We begin, naturally, at the beginning. Chaplin is a small child living in London's East End in the 1890's, enduring quite the Dickensian existence. His single mother just barely supports him and his older brother with vaudeville work, although it quickly becomes clear that young Charlie is far more talented in this arena than his she. Fast forward several years, and Charlie is making a name for himself on the London vaudeville stage after a painful episode wherein he must commit his mother to an insane asylum. Chaplin is quickly noticed by a producer from Hollywood, and he is invited to California. It is at a small movie studio where he discovers the fledgling form of magic that is film making. 
Far and away the best aspect of "Chaplin" is Robert Downey Jr.'s immersive and charismatic performance as the title character. His cockney accent is spot on (as far as this American can tell), and he perfectly captures Chaplin's onscreen persona. He is truly The Tramp incarnate. 
The film is competently, if not inspirationally, directed by Lord Richard Attenborough, who was also responsible for the biopic "Gandhi, but most people will know him as the Dinosaur entrepreneur in "Jurassic Park". Lord Attenborough's real strength as a director seems to be coaxing authentic yet entertaining performances from his actors, a talent that is on full display here. 
As with many biopics, especially those that cover the entire breadth of a person's life, "Chaplin" lacks a real clean focus, other than, of course, Chaplin's life. There are certain threads that weave throughout the picture, such as his affairs with and marriages to much younger women, and J. Edgar Hoover's quest to prove Chaplin to be a communist. The film is made up of a number of quite insightful and entertaining moments (not the least of which involve Chaplin on the sets of his films), but it never really adds up to anything in the end. I speak of the cinematic sense of an end, in that the conclusion of the film deposits us somewhere we were not when the thing began. 
There is a framing gimmick that all these scenes are couched within, which takes the form of an elderly Charlie Chaplin revising his memoirs with his editor. This only serves to take us out of the film, but it endeared me to the director somewhat when I discovered that this gimmick and the related ending were foisted upon him at the last minute by the backers. 
I recommend "Chaplin" to fan's of: biopics, Robert Downey Jr., period pieces, or anyone with an interest in film making and/or film history. Perhaps the reason I have a special affinity for films about film making, especially those concerned with the start of the industry, is that they have as their subject the very thing to which they owe their existence.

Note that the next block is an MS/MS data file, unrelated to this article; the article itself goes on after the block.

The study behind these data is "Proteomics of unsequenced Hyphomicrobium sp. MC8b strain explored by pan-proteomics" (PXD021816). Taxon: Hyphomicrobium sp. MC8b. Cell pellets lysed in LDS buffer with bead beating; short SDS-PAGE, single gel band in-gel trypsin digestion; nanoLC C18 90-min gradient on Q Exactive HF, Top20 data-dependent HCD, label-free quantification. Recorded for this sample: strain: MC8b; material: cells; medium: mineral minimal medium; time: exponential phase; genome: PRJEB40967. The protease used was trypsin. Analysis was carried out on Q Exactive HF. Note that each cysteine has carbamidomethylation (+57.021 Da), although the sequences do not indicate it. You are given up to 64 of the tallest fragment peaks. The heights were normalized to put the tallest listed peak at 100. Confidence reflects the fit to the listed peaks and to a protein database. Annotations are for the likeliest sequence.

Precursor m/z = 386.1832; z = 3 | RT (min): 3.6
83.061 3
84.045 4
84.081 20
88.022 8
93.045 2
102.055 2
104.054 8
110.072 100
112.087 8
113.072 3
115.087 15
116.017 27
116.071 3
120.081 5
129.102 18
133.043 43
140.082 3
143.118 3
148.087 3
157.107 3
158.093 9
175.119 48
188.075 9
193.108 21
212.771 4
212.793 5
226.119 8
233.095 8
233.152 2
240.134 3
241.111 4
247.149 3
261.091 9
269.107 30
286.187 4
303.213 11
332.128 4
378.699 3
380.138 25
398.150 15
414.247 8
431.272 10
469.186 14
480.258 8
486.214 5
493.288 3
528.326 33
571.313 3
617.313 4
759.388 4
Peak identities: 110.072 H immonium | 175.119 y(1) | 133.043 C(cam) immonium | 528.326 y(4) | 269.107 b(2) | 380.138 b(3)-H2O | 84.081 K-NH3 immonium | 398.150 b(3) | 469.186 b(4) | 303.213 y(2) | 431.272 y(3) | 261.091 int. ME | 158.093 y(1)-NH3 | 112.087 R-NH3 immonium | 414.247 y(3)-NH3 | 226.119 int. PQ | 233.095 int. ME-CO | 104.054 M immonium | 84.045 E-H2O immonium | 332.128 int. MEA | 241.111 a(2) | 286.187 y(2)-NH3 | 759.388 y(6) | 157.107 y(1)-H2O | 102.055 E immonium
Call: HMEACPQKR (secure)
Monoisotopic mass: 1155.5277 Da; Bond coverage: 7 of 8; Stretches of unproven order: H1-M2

Friday, January 2, 2009

Review: "Bound for Glory"

"Bound for Glory" (1976) follows Woody Guthrie (an uncanny and beautifully understated David Carradine) as he rides the rails, from his home in Texas, to California in 1936. He has left his wife and children behind in search of better fortunes out west, but, while he manages to escape the Dust Bowl, he cannot elude the Great Depression.
Rewinding just a bit, our story starts out in northern Texas, in a very small, dust ravaged town. Woody spends his days picking at his guitar, writing songs, and occasionally making a few dollars here and there painting signs. This first section of the film floats by quietly, and serves to show a small town boy who will soon transform into the voice of the working man. He is friendly and helpful to everyone he meets, simply by his nature. This, and the music that just drips out of him like a leaky fosset, are the first two ingredients that help turn Woody Guthrie the man into Woody Guthrie the folk hero. 
The film, directed by Hal Ashby, feels like a documentary, what with the handheld, under lit camerawork and no evident makeup upon the actors' faces. It is in fact quite a tome for Steadicam enthusiasts, as it contains some brilliant examples of the technology when it was still in it's fetal stages. There are sustained tracking shots following Woody thro
ugh shanty towns, that lend themselves to the documentarian aesthetic of the picture. Some of the most exhilarating single shots depict our hero jumping onto and off of moving trains, where it is also clear that Carradine did his own stunt work. 
Shot on location in San Fernando Valley, California, "Bound for Glory" is perhaps one of the most realistic and authentic films about the Great Depression, or any era. It is certainly about this period in American history just as much as, if not more than, the formation of a famous musician. Indeed, we are taken on a tour of the era, with Woody Guthrie as our surrogate. Yes, some of the standard music biopic drama does crop up, but the film merely glides over these scenes, acknowledging them, while making clear that this man's life is not the focus, it is instead what he saw. 
This film would make a good double bill with "The Motorcycle Diaries" (2004), as both tell the story of how a 20th century icon was shaped by bearing witn
ess to the suffering of his people.